From a Roman fort to uncrowded beaches, sense the magic in Alderney, a warm, peaceful and relaxing escape in the Channel Islands, where you can fully unwind. Breathe, relax, and enjoy “the Alderney feeling”.

Don’t go to Alderney. You won’t like it. In fact, don’t even read my article, and I hope you have a great staycation elsewhere on the British Isles! I wish I could keep this up, but of course, I’m joking. The truth is, as anyone who follows me on Instagram will know, I adored my weekend break in Alderney. In fact I enjoyed it so much that I feel hesitant in sharing my experience of this charming island, for fear that word will get out, and that one day the island might change.

Alderney is the third-largest of the Channel Islands, behind Jersey and Guernsey, located 8 miles from France, and 60 miles from the UK. One of the less-visited Islands, Alderney is still refreshingly uncommercialised – but with modern luxuries, beautiful beaches and sumptuous accommodation – offering a unique holiday experience to, in my opinion, rival any of the other more popular islands.

As the closest of the Channel Islands to the south coast of Great Britain Aurigny Air Services offers direct flights from Southampton in just 40 minutes. Ideal for me, living just a 10-minute drive from Southampton Airport, and made getting to the island a breeze. Flights from other airports require a transfer in the small, friendly airport on Guernsey, so a little more complicated, maybe, but ultimately still worth it to experience this hidden gem.

Alderney’s simple way of life and breathtaking scenery provides the space to reflect and feel blissfully rejuvenated – complete escapism from our modern world. There are no crowds, no queues, and no traffic – just fresh air, incredible wildlife, an abundance of flora and fauna, and around 50 miles of footpaths and ancient trails to explore. The historic town of St Anne, intriguing Roman forts and Victorian defences are fascinating – and the island naturally lends itself to an outdoor lifestyle, kayaking, hiking, cycling, swimming.

You don’t just visit Alderney – you feel a connection with the island. The unspoilt, wild landscape, magnificent coastal views and beautiful beaches dotted around the 10-mile perimeter are utterly enchanting. You can’t help but relax and completely unwind as you marvel over the architecture, or investigate the many historic forts.

Every day on Alderney is an adventure – even for the locals. Some who had lived there for years, told us they still find hidden gems (even bays!) they never knew existed. They are living in paradise – and so are their children. Alderney has the only school in the British Isles where children take their swimming lessons in the sea!

There’s a family-run farm providing the entire island with delightful local produce, a cinema, starry skies, various events running throughout the year – and that’s not to mention blonde-haired hedgehogs and blue letterboxes – I mean what more could you want?

It’s truly unique – and the community spirit is unparalleled. The magic touched me with, as they describe it, “The Alderney Feeling”.


Just a 5-10-minute transfer from the airport took us to our hotel (you can walk it in around 20 minutes), The Victoria, conveniently located at the bottom of Victoria Street, in the ‘capital’, Saint Anne. It’s a perfect location, close to all the action and within easy reach of the coastline and main sites of the island.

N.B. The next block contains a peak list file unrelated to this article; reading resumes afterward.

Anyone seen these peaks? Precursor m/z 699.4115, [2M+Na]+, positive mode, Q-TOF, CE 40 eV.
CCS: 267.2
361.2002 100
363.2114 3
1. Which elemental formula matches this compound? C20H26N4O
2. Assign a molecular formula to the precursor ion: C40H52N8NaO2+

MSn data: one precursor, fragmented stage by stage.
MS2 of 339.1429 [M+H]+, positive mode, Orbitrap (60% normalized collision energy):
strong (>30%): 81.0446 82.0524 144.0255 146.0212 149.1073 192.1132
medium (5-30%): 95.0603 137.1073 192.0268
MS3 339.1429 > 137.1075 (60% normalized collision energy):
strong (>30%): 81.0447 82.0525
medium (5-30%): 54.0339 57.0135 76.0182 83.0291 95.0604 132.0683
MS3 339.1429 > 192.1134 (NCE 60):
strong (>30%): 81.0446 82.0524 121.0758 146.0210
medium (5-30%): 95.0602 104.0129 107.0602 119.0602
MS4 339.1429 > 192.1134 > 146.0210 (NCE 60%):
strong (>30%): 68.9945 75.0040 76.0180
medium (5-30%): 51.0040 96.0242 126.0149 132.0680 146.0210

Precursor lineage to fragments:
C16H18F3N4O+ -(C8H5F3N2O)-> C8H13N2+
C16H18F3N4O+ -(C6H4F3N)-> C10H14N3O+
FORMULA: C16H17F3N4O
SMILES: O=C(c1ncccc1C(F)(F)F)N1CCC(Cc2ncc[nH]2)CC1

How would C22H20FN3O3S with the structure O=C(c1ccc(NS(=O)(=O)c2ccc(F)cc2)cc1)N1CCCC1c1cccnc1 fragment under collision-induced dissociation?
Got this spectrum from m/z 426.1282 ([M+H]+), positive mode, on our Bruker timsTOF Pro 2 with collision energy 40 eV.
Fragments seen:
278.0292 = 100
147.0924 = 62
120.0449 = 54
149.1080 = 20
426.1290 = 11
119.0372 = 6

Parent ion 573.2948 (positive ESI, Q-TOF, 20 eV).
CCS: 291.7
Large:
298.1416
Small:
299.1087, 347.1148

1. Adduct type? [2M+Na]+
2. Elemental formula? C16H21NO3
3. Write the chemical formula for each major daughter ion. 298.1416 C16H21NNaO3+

Our lovely host, Ally couldn’t have made us feel any more welcome, and inside was beautifully light and airy, with coastal-themed interiors, home-from-home touches and contemporary charm. Sister-hotel, The Georgian (on the same street opposite The Victoria) looked every bit as attractive and inviting, and is another excellent holiday option.

Close by our hotel was Cycle & Surf, the shop where we had pre-booked our electric bikes. Andrew, who runs the shop with his wife Kathy, was fabulous. They have turned this essential hire shop into an island gem, with the latest top-of-the-range electric bikes, and a range of designer and casual wear – all very reasonably priced. I walked in to see a floaty beach dress, jumper and lace t-shirt I couldn’t resist.
It was time for lunch. We strolled up along the cobbled street to Le pesked, the only French restaurant on Alderney, and we were in luck. The Alderney Food and Drink Festival had started, and, as a lunchtime special, the fabulous Brittany chef David Ollivrin was serving up five dishes for two, for just £20. The food, made from local produce, was delicious. My personal favourites included the Alderney Crab Spring Roll in plum sauce, Moules and Marinated Pork Brochette.

Re-fuelled, we met at the bottom of Victoria Street for our Round-the-Island tour with Alderney Tours, led by John Horton, the Island Bird Observatory Warden (as seen on BBC Countryfile and CH4 Little British Islands). This two-hour minibus tour is the perfect introduction, offering the opportunity to learn about the geography, history and wildlife, and to get your bearings of where everything is, before heading out on your self-guided explorations.

John is the perfect tour guide, professional, knowledgeable – and with a great sense of humour. But, like many of the Islanders we met, it’s not his only day-job. John’s passion for birds and wildlife is what led him to take a career break as a Metropolitan Police Officer to establish the Channel Isles first accredited bird observatory – where numbers and variety of birds soon far exceeded expectation. Just a couple of weeks into the job, John observed a group of 16 Ring Ouzels coming to rest on the fourth green of the golf course, adjacent to the observatory. He thought: “This is going to be awesome!” 

And it has been an enormous success. One of John’s first bird-ringing sessions resulting in the recording of over 40 Firecrests! Alderney has established itself as an important place for migrating birds – one of the most exciting islands in Britain for seeing and monitoring birds, both in migratory transit and in seeking undisturbed nesting sites.